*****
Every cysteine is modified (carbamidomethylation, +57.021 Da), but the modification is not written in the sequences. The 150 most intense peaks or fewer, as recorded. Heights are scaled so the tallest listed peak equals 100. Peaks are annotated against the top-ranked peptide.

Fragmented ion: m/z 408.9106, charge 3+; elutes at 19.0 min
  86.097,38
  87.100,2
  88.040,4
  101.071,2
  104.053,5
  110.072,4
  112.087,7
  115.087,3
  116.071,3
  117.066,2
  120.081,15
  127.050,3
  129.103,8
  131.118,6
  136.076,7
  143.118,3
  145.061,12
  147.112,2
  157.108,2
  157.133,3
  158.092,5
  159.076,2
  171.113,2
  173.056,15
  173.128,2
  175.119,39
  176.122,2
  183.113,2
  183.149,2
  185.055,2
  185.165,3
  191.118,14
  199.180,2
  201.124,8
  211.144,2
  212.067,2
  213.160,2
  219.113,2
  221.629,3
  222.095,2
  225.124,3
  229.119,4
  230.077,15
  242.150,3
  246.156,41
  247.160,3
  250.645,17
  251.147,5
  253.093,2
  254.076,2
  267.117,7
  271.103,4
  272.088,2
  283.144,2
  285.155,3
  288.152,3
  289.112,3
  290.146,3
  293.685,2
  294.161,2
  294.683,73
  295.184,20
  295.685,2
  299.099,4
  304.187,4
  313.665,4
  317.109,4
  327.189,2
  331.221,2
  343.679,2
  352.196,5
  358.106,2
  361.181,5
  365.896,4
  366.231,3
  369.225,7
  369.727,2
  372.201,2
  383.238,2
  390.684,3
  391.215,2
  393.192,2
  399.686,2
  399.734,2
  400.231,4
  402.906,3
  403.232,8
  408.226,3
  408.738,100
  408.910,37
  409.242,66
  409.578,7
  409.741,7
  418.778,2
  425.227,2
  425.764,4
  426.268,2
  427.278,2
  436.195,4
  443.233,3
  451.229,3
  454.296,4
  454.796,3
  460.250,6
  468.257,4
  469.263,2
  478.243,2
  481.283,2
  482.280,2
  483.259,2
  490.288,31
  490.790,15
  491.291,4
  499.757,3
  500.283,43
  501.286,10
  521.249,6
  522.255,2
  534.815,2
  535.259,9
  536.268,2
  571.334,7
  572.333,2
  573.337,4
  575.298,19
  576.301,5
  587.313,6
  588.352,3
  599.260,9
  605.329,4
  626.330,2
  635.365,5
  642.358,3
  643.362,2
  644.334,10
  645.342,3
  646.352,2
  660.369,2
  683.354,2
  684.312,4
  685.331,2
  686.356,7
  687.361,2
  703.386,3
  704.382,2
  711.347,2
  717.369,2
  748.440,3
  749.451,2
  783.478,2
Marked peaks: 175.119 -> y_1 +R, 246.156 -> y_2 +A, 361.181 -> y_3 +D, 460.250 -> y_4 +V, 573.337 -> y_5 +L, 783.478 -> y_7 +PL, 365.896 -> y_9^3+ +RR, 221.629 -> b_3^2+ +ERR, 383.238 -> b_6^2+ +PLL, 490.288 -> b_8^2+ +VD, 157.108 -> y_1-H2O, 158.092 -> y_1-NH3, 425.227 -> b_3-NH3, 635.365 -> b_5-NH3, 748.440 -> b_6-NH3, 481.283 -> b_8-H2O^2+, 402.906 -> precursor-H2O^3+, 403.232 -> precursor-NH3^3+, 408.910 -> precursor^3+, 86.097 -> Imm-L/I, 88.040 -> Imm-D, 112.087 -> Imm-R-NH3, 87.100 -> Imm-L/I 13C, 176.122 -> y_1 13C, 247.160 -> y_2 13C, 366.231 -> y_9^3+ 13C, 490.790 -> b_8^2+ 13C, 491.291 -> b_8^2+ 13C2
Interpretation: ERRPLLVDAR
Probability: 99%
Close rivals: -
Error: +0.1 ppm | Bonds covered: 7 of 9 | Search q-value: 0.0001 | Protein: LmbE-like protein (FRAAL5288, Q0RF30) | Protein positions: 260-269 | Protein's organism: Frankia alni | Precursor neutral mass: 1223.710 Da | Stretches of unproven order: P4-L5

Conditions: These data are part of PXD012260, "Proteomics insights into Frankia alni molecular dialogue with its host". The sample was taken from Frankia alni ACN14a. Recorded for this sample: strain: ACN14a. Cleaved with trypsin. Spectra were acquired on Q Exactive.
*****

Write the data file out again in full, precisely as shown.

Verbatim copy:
Every cysteine is modified (carbamidomethylation, +57.021 Da), but the modification is not written in the sequences. The 150 most intense peaks or fewer, as recorded. Heights are scaled so the tallest listed peak equals 100. Peaks are annotated against the top-ranked peptide.

Fragmented ion: m/z 408.9106, charge 3+; elutes at 19.0 min
  86.097,38
  87.100,2
  88.040,4
  101.071,2
  104.053,5
  110.072,4
  112.087,7
  115.087,3
  116.071,3
  117.066,2
  120.081,15
  127.050,3
  129.103,8
  131.118,6
  136.076,7
  143.118,3
  145.061,12
  147.112,2
  157.108,2
  157.133,3
  158.092,5
  159.076,2
  171.113,2
  173.056,15
  173.128,2
  175.119,39
  176.122,2
  183.113,2
  183.149,2
  185.055,2
  185.165,3
  191.118,14
  199.180,2
  201.124,8
  211.144,2
  212.067,2
  213.160,2
  219.113,2
  221.629,3
  222.095,2
  225.124,3
  229.119,4
  230.077,15
  242.150,3
  246.156,41
  247.160,3
  250.645,17
  251.147,5
  253.093,2
  254.076,2
  267.117,7
  271.103,4
  272.088,2
  283.144,2
  285.155,3
  288.152,3
  289.112,3
  290.146,3
  293.685,2
  294.161,2
  294.683,73
  295.184,20
  295.685,2
  299.099,4
  304.187,4
  313.665,4
  317.109,4
  327.189,2
  331.221,2
  343.679,2
  352.196,5
  358.106,2
  361.181,5
  365.896,4
  366.231,3
  369.225,7
  369.727,2
  372.201,2
  383.238,2
  390.684,3
  391.215,2
  393.192,2
  399.686,2
  399.734,2
  400.231,4
  402.906,3
  403.232,8
  408.226,3
  408.738,100
  408.910,37
  409.242,66
  409.578,7
  409.741,7
  418.778,2
  425.227,2
  425.764,4
  426.268,2
  427.278,2
  436.195,4
  443.233,3
  451.229,3
  454.296,4
  454.796,3
  460.250,6
  468.257,4
  469.263,2
  478.243,2
  481.283,2
  482.280,2
  483.259,2
  490.288,31
  490.790,15
  491.291,4
  499.757,3
  500.283,43
  501.286,10
  521.249,6
  522.255,2
  534.815,2
  535.259,9
  536.268,2
  571.334,7
  572.333,2
  573.337,4
  575.298,19
  576.301,5
  587.313,6
  588.352,3
  599.260,9
  605.329,4
  626.330,2
  635.365,5
  642.358,3
  643.362,2
  644.334,10
  645.342,3
  646.352,2
  660.369,2
  683.354,2
  684.312,4
  685.331,2
  686.356,7
  687.361,2
  703.386,3
  704.382,2
  711.347,2
  717.369,2
  748.440,3
  749.451,2
  783.478,2
Marked peaks: 175.119 -> y_1 +R, 246.156 -> y_2 +A, 361.181 -> y_3 +D, 460.250 -> y_4 +V, 573.337 -> y_5 +L, 783.478 -> y_7 +PL, 365.896 -> y_9^3+ +RR, 221.629 -> b_3^2+ +ERR, 383.238 -> b_6^2+ +PLL, 490.288 -> b_8^2+ +VD, 157.108 -> y_1-H2O, 158.092 -> y_1-NH3, 425.227 -> b_3-NH3, 635.365 -> b_5-NH3, 748.440 -> b_6-NH3, 481.283 -> b_8-H2O^2+, 402.906 -> precursor-H2O^3+, 403.232 -> precursor-NH3^3+, 408.910 -> precursor^3+, 86.097 -> Imm-L/I, 88.040 -> Imm-D, 112.087 -> Imm-R-NH3, 87.100 -> Imm-L/I 13C, 176.122 -> y_1 13C, 247.160 -> y_2 13C, 366.231 -> y_9^3+ 13C, 490.790 -> b_8^2+ 13C, 491.291 -> b_8^2+ 13C2
Interpretation: ERRPLLVDAR
Probability: 99%
Close rivals: -
Error: +0.1 ppm | Bonds covered: 7 of 9 | Search q-value: 0.0001 | Protein: LmbE-like protein (FRAAL5288, Q0RF30) | Protein positions: 260-269 | Protein's organism: Frankia alni | Precursor neutral mass: 1223.710 Da | Stretches of unproven order: P4-L5

Conditions: These data are part of PXD012260, "Proteomics insights into Frankia alni molecular dialogue with its host". The sample was taken from Frankia alni ACN14a. Recorded for this sample: strain: ACN14a. Cleaved with trypsin. Spectra were acquired on Q Exactive.